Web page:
# Real Analysis Convergence Question

1) Use mathematical induction to prove that for any k ∈ N, lim (1+k/n)^n = e^k.

I already used monotone Convergence Thm to prove k=1 case. Do I just need to go through the same process to show k? If not, could you please help?

2) Suppose that ( x_n ) is a sequence of real numbers, ( y_n ) is a bounded sequence of non-zero real numbers, and that lim x_n/ y_n = 1. Prove that lim x_n - y_n = 0.

Since y_n is bounded, there exist M such that |y_n| <= M for all n in N. Then what should I do?

Thanks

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UltrafastPED
Gold Member
1) Next you show that if it is true for some k, then it is true for k+1. You are anchored on k=1, so the glide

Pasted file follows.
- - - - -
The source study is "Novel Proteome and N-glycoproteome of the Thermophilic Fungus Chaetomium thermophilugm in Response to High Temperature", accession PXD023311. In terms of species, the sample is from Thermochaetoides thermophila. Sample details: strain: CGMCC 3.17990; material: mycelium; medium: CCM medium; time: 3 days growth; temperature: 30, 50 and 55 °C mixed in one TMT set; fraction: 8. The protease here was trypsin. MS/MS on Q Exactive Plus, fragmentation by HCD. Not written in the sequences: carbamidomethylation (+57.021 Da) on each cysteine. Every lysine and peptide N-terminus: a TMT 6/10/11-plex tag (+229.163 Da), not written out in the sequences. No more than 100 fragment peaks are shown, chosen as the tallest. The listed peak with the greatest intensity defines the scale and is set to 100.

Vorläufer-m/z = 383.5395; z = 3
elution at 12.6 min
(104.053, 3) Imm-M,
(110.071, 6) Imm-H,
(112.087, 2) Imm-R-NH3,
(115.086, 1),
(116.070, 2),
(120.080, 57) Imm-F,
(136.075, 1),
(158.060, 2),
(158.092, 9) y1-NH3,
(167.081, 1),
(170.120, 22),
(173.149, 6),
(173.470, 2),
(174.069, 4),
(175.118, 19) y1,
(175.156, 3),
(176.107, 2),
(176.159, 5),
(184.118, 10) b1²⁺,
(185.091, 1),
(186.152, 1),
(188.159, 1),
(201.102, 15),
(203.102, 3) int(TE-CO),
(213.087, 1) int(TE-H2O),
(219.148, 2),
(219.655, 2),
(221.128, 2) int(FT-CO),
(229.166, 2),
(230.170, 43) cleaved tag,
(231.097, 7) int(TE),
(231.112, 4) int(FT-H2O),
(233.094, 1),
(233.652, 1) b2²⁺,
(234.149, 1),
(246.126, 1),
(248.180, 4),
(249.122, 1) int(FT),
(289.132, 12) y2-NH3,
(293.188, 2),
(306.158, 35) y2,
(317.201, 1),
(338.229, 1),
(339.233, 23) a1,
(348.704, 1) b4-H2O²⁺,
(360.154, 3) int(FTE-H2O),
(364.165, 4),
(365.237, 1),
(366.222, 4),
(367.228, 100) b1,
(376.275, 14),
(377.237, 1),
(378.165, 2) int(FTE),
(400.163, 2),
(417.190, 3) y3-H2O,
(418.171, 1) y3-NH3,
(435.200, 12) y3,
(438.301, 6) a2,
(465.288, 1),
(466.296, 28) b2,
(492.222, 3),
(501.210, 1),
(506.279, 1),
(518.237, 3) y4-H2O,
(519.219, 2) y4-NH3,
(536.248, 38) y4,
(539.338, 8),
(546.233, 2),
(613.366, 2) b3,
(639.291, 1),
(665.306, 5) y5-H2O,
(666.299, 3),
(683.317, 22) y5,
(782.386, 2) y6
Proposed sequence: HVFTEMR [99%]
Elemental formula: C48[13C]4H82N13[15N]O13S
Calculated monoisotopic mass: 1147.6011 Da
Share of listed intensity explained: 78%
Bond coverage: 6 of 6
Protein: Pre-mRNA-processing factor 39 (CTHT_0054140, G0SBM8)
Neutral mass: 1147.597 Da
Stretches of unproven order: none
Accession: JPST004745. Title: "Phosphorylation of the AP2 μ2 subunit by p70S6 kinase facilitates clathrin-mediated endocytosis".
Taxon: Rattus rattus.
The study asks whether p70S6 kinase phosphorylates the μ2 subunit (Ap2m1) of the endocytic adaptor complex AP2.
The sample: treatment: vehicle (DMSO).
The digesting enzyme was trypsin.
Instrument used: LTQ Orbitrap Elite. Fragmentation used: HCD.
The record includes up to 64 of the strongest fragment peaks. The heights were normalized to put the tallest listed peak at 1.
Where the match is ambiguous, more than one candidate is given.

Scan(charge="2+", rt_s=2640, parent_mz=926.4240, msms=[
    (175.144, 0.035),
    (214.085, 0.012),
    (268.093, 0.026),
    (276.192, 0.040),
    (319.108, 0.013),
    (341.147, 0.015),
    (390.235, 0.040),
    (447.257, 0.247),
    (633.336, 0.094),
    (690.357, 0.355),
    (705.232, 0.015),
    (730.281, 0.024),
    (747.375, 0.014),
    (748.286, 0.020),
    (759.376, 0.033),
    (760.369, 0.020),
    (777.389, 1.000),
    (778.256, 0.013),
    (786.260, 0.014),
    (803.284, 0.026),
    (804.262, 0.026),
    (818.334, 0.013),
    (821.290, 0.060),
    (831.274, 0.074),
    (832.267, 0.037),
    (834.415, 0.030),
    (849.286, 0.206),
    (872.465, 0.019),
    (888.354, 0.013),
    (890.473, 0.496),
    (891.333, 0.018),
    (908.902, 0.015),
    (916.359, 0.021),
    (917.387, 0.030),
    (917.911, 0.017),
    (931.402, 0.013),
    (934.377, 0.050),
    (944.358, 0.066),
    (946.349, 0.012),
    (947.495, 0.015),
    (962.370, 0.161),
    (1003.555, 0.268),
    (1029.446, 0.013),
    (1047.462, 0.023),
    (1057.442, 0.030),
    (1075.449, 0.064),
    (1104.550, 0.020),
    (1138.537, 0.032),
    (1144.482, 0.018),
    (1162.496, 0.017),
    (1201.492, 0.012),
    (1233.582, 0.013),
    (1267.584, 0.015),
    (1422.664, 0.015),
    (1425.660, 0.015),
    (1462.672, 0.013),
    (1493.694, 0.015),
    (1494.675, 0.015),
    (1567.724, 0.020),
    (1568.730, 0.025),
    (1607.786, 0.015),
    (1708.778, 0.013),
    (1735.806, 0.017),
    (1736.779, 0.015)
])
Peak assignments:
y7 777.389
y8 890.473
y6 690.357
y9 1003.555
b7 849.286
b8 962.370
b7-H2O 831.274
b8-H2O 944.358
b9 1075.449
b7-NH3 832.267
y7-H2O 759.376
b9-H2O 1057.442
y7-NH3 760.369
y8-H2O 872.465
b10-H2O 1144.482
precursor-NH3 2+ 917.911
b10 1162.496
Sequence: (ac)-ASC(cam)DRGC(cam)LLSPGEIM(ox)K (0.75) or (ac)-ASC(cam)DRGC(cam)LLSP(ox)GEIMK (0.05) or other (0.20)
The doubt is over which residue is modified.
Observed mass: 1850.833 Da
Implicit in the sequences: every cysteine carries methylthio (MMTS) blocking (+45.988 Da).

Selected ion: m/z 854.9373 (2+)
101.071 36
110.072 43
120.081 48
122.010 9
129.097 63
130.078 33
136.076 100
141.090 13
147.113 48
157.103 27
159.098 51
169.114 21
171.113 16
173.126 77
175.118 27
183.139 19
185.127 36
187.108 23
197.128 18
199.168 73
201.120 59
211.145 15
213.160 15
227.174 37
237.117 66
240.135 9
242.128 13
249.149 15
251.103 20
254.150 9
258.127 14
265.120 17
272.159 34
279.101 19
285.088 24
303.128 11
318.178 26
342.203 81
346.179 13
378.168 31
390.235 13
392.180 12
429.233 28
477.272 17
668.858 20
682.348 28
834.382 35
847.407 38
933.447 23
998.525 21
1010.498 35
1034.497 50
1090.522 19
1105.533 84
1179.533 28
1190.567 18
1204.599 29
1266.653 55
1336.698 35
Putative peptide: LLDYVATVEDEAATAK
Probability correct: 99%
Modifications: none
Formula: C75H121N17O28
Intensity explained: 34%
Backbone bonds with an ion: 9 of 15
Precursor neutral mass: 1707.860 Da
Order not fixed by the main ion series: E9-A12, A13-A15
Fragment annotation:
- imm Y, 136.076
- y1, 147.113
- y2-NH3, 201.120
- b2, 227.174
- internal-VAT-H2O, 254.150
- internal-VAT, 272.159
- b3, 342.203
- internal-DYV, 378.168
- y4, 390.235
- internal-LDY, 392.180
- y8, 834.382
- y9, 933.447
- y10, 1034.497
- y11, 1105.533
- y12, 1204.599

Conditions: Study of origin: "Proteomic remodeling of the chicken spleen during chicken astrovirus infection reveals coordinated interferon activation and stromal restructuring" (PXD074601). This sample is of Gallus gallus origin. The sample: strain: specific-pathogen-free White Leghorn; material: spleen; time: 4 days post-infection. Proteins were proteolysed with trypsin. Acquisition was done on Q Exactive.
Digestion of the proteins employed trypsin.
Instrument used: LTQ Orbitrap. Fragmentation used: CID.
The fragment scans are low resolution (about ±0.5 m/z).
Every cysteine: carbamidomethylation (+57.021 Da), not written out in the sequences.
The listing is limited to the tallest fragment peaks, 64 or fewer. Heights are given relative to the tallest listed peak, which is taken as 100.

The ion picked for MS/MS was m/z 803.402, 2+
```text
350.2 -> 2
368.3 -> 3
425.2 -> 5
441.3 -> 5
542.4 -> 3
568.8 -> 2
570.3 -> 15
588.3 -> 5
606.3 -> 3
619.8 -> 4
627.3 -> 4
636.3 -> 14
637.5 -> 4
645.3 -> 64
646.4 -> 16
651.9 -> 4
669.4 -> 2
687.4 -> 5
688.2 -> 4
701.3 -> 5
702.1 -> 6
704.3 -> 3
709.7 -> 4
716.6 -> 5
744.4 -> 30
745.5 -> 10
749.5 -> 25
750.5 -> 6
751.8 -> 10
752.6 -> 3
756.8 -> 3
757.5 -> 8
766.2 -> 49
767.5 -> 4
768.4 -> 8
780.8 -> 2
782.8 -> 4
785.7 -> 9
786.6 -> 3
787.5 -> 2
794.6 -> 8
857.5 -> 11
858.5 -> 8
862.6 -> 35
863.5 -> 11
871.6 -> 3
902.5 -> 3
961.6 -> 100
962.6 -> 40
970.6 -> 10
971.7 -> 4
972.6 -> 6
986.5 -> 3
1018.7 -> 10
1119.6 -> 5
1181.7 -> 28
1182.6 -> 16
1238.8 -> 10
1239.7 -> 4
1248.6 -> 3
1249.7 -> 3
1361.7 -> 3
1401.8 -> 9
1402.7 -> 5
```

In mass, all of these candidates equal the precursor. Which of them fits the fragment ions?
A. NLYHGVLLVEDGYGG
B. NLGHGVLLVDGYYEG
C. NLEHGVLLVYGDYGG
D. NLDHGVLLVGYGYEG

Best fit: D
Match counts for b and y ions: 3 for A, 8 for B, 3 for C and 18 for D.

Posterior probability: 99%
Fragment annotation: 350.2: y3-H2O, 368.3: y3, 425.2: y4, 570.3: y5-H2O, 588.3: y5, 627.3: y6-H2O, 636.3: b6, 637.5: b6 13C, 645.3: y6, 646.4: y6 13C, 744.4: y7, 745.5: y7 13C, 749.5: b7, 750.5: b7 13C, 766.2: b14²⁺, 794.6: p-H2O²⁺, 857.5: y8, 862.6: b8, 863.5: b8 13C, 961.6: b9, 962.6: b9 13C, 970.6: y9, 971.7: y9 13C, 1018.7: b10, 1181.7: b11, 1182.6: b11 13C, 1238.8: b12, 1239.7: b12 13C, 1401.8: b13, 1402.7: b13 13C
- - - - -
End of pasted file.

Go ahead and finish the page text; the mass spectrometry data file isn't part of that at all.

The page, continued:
from k -> k+1 takes care of the rest.

BTP
2) Suppose that ( x_n ) is a sequence of real numbers, ( y_n ) is a bounded sequence of non-zero real numbers, and that lim x_n/ y_n = 1. Prove that lim x_n - y_n = 0.

2) To solve the problem you have to show for every ε>0 there exists an N .st. if n>N then |x_n - y_n|<ε. Now since x_n/y_n-->1 , given an ε>0 there exist N .st. if n>N then 1-ε< x_n/y_n <1 +ε. And now given that y_n>0 makes the next step easier. (When proving limits always go back to the basic definition to see where you need to go). Anyway now you are in business...

Last edited:
Dick
Homework Helper
1) Next you show that if it is true for some k, then it is true for k+1. You are anchored on k=1, so the glide
from k -> k+1 takes care of the rest.
BTP deleted the response to post 1) but I'll echo it. It's insane to do this by induction if you are anchored on k=1. I don't even see how you would do it. It's just a change of variables. 1+k/n=1+1/(n/k). Change the limiting variable to n'=n/k.

BTP
I wasn't sure of etiquette so I pulled my insane comment. But now I know.

Dick